New Mechanisms Propel DBS for Movement Disorders
by James Cavuoto, editor
January 2017 issue
Advances in our understanding of the neural mechanisms involved with movement disorders—and in normal movement—promise to enhance DBS therapies for neurological disorders such as Parkinson’s disease, essential termor, dystonia, and Tourette’s syndrome.
In the initial stage of PD, patients’ movements are stiff and slow. This can be remedied with the drug L-dopa, but after a few years of treatment, patients usually develop uncontrolled jerking motions known as dyskinesias.
In recent years, several neurosurgeons and neuroengineers working on DBS for movement disorders have proposed potential brain signals that may be markers of abnormal brain activity giving rise to motor symptoms such as rigidity or bradykinesia. Investigators first looked at beta oscillation emanating from the basal ganglia as a potential indicator of dyskinesia. More recently, researchers have looked at the coupling between the phase of the beta rhythm in motor cortex and the amplitude of broadband activity in the brain. This abnormal synchrony, or “phase amplitude coupling,” is now seen as a more useful biomarker for movement disorders. In 2015, Phil Starr’s team at UC San Francisco published a paper in Nature Neuroscience that showed that DBS reduces PAC in Parkinson’s disease.
At the recent NANS meeting in Las Vegas, Kelly Foote from the University of Florida suggested that beta rhythms may “gate” motor function, acting as an abnormal suppressor that gives rise to rigidity and bradykinesia.
Investigators at Lund University in Sweden have recently made a similar suggestion about certain pathways in the striatum. “We know that the striatum plays an important role in movement control. But which neural pathways are most important has been hotly debated,” said Parkinson’s researcher Angela Cenci Nilsson in Lund.
The striatum has two principal types of cells forming distinct neural pathways, termed “direct pathway” and “indirect pathway,” respectively. The research debate has centered on whether both pathways are equally important in all situations, and whether they need to cooperate or can work independently. To address this, the Lund researchers applied a method called chemogenetics. Using a harmless virus, they introduced a new gene into one or the other type of striatal cell in laboratory mice. The gene coded for the production of a receptor protein activating the relevant neural pathway. However, the receptor became stimulated only when the animal was administered a particular substance whose effect lasted a couple of hours. Using this method, they were able to control the activity of cells forming the direct or indirect pathway while studying the animals’ behavior. Studies were conducted on both normal mice and animals with a Parkinson’s-like injury, and both with or without L-dopa.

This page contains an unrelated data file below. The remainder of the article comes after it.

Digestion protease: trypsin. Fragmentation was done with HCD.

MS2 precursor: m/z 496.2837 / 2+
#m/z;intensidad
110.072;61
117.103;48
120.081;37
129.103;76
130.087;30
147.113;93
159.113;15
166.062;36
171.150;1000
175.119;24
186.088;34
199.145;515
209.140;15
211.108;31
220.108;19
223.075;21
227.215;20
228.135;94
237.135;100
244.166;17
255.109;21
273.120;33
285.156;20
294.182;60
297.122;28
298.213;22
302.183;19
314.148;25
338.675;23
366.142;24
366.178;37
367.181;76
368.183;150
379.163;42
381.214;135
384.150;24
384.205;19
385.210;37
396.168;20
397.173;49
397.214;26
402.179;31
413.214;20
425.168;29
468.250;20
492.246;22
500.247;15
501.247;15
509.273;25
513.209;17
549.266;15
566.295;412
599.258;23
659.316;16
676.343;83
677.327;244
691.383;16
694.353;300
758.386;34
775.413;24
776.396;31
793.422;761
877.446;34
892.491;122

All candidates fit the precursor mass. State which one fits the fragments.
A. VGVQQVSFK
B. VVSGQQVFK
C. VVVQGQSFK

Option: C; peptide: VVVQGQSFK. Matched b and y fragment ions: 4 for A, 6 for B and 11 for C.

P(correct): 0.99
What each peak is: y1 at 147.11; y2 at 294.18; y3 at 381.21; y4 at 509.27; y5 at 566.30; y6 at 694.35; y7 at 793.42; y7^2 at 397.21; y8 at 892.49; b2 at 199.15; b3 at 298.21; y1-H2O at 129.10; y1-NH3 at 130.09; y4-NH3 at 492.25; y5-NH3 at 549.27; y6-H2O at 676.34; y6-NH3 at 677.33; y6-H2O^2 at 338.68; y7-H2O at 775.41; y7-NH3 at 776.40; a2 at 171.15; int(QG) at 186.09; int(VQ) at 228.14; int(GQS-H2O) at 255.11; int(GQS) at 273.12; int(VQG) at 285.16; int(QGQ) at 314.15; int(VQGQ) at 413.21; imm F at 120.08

The results showed that all types of movements were controlled by both pathways, which proved to function as a sort of “accelerator” (the direct pathway) and “brake” (the indirect pathway), respectively. In Parkinson’s mice treated with L-dopa, activation of the direct pathway produced faster movements but also more severe dyskinesias, mimicking both the advantages and the disadvantages of Parkinson’s therapy. On the other hand, activation of the indirect pathway gave slower movements but also eased the dyskinesias caused by L-dopa.
“We interpret these results to mean that the pathways need to interact in all situations, even in Parkinson’s-like conditions and upon L-dopa treatment. You can’t have only acceleration and no braking, but must instead balance both functions in a precise manner,” said Nilsson.